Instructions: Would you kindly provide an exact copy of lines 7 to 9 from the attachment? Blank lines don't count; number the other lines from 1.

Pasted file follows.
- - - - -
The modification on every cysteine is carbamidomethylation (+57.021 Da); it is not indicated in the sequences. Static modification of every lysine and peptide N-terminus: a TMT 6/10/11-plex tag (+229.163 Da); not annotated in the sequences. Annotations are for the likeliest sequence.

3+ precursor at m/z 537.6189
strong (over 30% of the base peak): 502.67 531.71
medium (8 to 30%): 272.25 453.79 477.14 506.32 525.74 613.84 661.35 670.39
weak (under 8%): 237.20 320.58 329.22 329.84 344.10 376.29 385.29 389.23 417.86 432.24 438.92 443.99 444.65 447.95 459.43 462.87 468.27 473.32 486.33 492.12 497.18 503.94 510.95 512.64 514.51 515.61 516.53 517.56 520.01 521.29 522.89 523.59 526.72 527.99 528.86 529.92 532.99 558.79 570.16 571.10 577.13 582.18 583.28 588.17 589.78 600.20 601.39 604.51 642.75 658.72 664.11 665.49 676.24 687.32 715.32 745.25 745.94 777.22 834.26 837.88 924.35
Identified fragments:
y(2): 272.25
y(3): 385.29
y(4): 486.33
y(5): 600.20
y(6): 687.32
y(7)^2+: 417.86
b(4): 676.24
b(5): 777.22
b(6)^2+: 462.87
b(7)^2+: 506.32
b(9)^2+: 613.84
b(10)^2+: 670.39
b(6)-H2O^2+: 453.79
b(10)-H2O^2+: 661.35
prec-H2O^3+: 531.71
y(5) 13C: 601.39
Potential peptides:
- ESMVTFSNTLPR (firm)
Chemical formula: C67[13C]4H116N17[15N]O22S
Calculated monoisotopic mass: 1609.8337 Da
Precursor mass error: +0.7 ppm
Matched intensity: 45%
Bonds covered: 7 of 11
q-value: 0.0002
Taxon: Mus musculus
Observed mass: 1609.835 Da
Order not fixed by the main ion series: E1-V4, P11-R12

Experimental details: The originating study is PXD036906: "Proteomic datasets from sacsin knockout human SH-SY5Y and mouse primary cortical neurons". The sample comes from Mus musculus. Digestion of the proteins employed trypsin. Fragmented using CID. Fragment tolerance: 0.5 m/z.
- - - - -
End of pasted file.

y(2): 272.25
y(3): 385.29
y(4): 486.33